SA Rare Bird News Report - 07 August 2017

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Trevor Hardaker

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Aug 7, 2017, 2:01:06 PM8/7/17
to sa-rare...@googlegroups.com, joh...@starsouth.co.za

 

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This is the Southern African Rare Bird News Report issued at 20h00 on Monday, 07 August 2017. Information has been gleaned from various websites, email groups as well as from individual observers who have passed on their sightings. This report cannot be taken as being totally comprehensive as it is based only on information made available at the time of writing. All bird sightings reported here are reported in good faith based on information as provided by the observers. Any inaccuracies are totally unintentional and the writer cannot be held liable for these. For those who may have only joined the group recently and are interested in finding out what has been seen in the past, previous reports can be viewed at http://groups.google.co.za/group/sa-rarebirdnews

 

 

Starting in the Western Cape, a pelagic trip out of Simon's Town yesterday turned up a single NORTHERN ROYAL ALBATROSS while the group of BLACK-BELLIED STARLINGS remained along Rustenburg Road in Stellenbosch yesterday and the male NORTHERN SHOVELER was, once again, reported from Paarl Bird Sanctuary on Saturday as well. Perhaps one of the most surprizing records over the weekend was that of an AFRICAN RED-EYED BULBUL seen on a farm 18km south of Porterville, well out of range for this species indeed. Over in the east of the province, both the GREAT SPOTTED CUCKOO and the WHITE-BROWED SCRUB ROBIN were also still present at Reflections Eco-Reserve in Wilderness yesterday.

 

 

Black-bellied Starling in Stellenbosch

© Landi le Roux

Black-bellied Starling in Stellenbosch

© Rob Bowie

 

 

Black-bellied Starling in Stellenbosch

© Karen Powell

African Red-eyed Bulbul south of Porterville

© Johan van Niekerk

 

 

In the Eastern Cape, what is presumed to be the same female WESTERN MARSH HARRIER that was previously seen at Hope Farm dam near Port Alfred was seen again yesterday along the Boknes - Cannon Rocks road.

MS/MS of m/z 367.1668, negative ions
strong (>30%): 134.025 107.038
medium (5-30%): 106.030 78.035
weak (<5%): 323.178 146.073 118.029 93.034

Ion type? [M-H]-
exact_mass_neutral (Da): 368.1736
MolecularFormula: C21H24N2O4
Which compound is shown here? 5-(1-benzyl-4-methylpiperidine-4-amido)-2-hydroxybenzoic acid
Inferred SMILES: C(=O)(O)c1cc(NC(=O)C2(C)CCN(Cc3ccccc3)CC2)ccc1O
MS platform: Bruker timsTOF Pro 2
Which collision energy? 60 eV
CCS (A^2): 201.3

Moving up the coast into Kwazulu Natal, lingering rarities included the MALAGASY POND HERON at Mziki which was still bringing much delight to twitchers on Saturday, the SOOTY TERN which was still on view yesterday at the St Lucia estuary and the TEMMINCK'S COURSERS near Newcastle Mall which were also still in place yesterday.

 

 

Malagasy Pond Heron at Mziki

© Vaughan Meyrick

Malagasy Pond Heron at Mziki

© Kevin Westermann

 

 

Sooty Tern at St Lucia

© Gaynor Donovan

 

 

In Mpumalanga, at least one male CAPE SPARROW was still present in Satara camp in the Kruger National Park on Saturday while the park also delivered a CAPPED WHEATEAR yesterday on the S37 road on the section between the H1-3 and the S35 and a PURPLE-BANDED SUNBIRD was present earlier today at the end of the Skukuza nursery below the boardwalk.

 

And finally, up in Limpopo Province, the big new news was the discovery of a GULL-BILLED TERN at the Foskor mine dams on Friday while the 7 AFRICAN SKIMMERS were still present then as well. I am still waiting to hear on what possible access there might be for this site but, at the moment, I do not have any details on whether it might even be possible or not. Also of particular interest was the discovery on Saturday of a non-breeding female RED-HEADED QUELEA in a flock of Red-billed Quelea in a garden in Raptor's View just outside Hoedspruit. This is way out of range for this species and I cannot seem to find any references to previous records of this species in the province, so it may well be the first. If anyone is aware of any previous records in Limpopo Province, I would love to hear about them. In the Kruger National Park, the pair of AFRICAN SKIMMERS were also still at Engelhardt Dam near Letaba on Saturday while a group of 12 GREAT WHITE PELICANS were reported at Grootvlei Dam on the S50 between Mopani and Shingwedzi on Friday.

 

 

Gull-billed Tern at Foskor dams

© Lieliebet van der Westhuizen

Red-headed Quelea (centre) in Hoedspruit

© Cameron Blair

 

 

Thank you to all observers who have contributed their records. Please continue to send through any reports of odd birds as well as continued updates on the presence of rarities already previously reported, no matter how mundane you think they may be. Even if you think someone else has probably sent in a report, rather send the report yourself as well. The only way to improve this service and to make it as useful as possible to everyone is if it can be as comprehensive as possible.

 

Kind regards

Trevor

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TREVOR HARDAKER

Cape Town, South Africa

 

 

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